Occasionally, we may sponsor a contest or drawing. Participation is optional. Pearson collects name, contact information and other information specified on the entry form for the contest or drawing to conduct the contest or drawing. Pearson may collect additional personal information from the winners of a contest or drawing in order to award the prize and for tax reporting purposes, as required by law.


If you have elected to receive email newsletters or promotional mailings and special offers but want to unsubscribe, simply email information@informit.com.

Service Announcements

On rare occasions it is necessary to send out a strictly service related announcement. For instance, if our service is temporarily suspended for maintenance we might send users an email. Generally, users may not opt-out of these communications, though they can deactivate their account information. However, these communications are not promotional in nature.

Customer Service

We communicate with users on a regular basis to provide requested services and in regard to issues relating to their account we reply via email or phone in accordance with the users' wishes when a user submits their information through our Contact Us form.

Other Collection and Use of Information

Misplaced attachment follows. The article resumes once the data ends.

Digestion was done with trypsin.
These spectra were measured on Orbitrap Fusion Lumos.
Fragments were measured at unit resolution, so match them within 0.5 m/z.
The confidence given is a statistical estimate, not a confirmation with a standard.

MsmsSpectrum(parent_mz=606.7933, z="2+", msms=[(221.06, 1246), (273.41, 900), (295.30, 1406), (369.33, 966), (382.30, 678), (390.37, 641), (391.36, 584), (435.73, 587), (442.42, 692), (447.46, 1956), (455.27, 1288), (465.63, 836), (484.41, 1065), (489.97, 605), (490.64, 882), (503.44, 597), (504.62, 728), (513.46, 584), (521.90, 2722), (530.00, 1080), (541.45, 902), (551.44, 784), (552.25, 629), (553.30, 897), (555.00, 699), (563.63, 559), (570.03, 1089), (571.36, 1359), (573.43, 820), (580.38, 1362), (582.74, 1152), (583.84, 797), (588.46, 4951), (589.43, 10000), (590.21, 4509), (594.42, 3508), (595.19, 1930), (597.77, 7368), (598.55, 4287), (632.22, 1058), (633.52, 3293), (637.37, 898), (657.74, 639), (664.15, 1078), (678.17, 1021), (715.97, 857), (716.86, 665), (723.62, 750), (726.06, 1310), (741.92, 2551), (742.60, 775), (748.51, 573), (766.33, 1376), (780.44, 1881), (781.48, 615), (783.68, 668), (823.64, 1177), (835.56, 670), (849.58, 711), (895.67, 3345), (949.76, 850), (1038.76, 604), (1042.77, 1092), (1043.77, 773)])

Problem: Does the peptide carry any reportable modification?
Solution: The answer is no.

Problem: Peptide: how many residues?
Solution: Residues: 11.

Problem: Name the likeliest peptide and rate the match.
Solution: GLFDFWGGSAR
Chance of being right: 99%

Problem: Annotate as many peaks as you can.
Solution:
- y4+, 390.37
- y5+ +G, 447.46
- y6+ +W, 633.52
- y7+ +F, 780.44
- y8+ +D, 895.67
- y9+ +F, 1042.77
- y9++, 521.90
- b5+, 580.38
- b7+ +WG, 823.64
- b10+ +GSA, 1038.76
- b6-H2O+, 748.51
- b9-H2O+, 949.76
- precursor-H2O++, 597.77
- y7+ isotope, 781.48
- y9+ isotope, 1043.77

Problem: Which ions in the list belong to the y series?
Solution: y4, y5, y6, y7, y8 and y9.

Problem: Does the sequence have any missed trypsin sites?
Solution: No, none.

Application and System Logs

Pearson automatically collects log data to help ensure the delivery, availability and security of this site. Log data may include technical information about how a user or visitor connected to this site, such as browser type, type of computer/device, operating system, internet service provider and IP address. We use this information for support purposes and to monitor the health of the site, identify problems, improve service, detect unauthorized access and fraudulent activity, prevent and respond to security incidents and appropriately scale computing resources.

Web Analytics

Pearson may use third party web trend analytical services, including Google Analytics, to collect visitor information, such as IP addresses, browser types, referring pages, pages visited and time spent on a particular site. While these analytical services collect and report information on an anonymous basis, they may use cookies to gather web trend information. The information gathered may enable Pearson (but not the third party web trend services) to link information with application and system log data. Pearson uses this information for system administration and to identify problems, improve service, detect unauthorized access and fraudulent activity, prevent and respond to security incidents, appropriately scale computing resources and otherwise support and deliver this site and its services.

Cookies and Related Technologies